New UN report warns against 'dehumanizing' migrants

New UN report warns against 'dehumanizing' migrants

United Nations (Agencies): No one should have to surrender their human right to migrate in order to find a living wage, Office of the United Nations High Commissioner for Human Rights (OHCHR), said in a new report, highlighting the importance of temporary migratory labour programmes.

The report, ‘We wanted workers, but human beings came,’ coincided with International Migrants Day on Sunday, zeroes-in on schemes in operation across the Asia-Pacific region – the largest single migrant-producing region in the world.

“Migrant workers are often dehumanized”, said UN High Commissioner for Human Rights Volker Turk, reminding that “they are human beings entitled to human rights and full protection of their human dignity”.

Every year, millions leave their countries under temporary labour migration programmes that promise economic benefits for destination countries and development dividends to countries of origin.

The report details how in many cases temporary work schemes impose a range of unacceptable human rights restrictions.

It highlights how migrant workers are often forced to live in overcrowded and unsanitary housing, unable to afford nutritious food, denied adequate healthcare, and face prolonged and sometimes mandatory separation from their families.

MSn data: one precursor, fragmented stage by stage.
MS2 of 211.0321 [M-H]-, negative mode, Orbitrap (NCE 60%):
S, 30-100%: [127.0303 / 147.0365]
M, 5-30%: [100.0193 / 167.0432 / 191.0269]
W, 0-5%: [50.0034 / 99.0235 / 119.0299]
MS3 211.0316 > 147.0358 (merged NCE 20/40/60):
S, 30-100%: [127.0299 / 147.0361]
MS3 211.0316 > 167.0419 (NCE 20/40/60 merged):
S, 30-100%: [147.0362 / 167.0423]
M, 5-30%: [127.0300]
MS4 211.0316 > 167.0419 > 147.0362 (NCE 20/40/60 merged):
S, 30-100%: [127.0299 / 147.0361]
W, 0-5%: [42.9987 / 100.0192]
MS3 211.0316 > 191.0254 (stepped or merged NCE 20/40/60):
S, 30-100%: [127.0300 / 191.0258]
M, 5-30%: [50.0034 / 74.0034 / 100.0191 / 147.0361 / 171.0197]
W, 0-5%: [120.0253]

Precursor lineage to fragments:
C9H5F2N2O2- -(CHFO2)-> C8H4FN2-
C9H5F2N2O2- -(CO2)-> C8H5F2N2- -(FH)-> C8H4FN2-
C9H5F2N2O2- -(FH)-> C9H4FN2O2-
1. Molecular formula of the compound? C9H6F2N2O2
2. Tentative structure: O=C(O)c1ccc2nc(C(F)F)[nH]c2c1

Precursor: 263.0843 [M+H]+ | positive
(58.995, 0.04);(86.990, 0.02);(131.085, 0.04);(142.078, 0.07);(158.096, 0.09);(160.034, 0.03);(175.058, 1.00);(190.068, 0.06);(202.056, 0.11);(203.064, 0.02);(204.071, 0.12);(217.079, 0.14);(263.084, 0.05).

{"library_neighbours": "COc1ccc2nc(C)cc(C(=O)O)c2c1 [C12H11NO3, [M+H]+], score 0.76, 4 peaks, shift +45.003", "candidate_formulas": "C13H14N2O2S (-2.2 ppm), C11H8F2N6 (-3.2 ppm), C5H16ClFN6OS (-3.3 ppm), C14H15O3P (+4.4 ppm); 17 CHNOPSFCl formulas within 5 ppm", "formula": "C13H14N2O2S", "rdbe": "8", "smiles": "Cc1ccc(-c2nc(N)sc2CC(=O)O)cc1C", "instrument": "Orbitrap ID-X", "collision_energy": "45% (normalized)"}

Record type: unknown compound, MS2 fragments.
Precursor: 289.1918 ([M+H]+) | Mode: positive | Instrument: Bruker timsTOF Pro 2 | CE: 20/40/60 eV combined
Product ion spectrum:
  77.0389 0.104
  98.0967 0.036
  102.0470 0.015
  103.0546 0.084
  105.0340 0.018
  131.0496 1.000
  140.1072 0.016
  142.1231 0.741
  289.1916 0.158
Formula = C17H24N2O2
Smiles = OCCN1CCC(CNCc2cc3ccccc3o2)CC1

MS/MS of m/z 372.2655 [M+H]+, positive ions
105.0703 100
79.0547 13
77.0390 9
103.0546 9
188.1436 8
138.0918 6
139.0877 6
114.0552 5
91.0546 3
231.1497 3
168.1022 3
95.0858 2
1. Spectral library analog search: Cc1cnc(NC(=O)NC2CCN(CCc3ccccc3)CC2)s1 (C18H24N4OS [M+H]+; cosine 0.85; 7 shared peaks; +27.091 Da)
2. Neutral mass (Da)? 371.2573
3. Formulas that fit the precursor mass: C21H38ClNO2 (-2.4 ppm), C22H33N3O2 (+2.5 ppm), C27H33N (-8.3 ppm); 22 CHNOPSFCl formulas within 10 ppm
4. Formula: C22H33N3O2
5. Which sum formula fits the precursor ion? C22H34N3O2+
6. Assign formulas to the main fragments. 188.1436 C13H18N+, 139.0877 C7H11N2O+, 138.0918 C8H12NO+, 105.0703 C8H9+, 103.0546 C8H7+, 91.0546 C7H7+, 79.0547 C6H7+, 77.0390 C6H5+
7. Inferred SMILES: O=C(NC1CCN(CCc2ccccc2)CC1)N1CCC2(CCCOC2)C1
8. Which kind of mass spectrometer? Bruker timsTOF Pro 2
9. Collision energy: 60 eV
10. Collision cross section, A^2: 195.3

Moreover, policies that exclude them from government support in some countries put migrants at a disproportionate risk of COVID-19 infection, the report says.

“They should not be expected to give up their rights in return for being able to migrate for work, however crucial it is for them and their families, and for the economies of their countries of origin and destination”, Turk emphasized.

The report cites the example of one unnamed State, which requires government permission to marry citizens or permanent residents.

In another, certain designated ‘family zones’ cannot be rented to temporary migrants as the workers are not allowed to migrate with their families.

As part of some seasonal schemes, migrants are expected to work on Saturdays and Sundays, leaving them no time to attend religious services.